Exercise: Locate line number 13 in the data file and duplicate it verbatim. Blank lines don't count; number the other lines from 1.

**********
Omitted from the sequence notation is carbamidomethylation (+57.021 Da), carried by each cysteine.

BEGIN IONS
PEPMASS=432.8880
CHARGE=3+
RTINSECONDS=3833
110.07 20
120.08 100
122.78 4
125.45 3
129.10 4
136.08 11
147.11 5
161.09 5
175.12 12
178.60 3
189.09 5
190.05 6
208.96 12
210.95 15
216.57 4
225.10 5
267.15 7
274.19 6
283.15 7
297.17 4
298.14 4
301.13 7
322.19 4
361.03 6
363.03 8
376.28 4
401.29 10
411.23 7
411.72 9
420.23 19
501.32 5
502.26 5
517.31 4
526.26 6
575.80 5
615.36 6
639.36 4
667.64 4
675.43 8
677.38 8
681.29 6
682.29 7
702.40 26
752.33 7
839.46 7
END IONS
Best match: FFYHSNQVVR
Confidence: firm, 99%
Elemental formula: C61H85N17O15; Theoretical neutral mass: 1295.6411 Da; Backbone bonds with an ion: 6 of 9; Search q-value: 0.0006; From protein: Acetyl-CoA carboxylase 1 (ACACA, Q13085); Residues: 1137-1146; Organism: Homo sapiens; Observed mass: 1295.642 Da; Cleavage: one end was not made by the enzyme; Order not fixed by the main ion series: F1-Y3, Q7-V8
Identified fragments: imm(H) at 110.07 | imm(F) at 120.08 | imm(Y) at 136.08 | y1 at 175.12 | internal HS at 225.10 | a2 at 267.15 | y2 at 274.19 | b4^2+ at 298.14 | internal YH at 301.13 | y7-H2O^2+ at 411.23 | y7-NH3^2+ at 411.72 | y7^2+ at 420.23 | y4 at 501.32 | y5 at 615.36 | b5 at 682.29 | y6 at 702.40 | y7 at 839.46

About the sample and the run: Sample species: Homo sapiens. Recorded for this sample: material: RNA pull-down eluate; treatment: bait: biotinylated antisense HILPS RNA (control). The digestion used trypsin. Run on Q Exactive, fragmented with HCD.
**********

161.09 5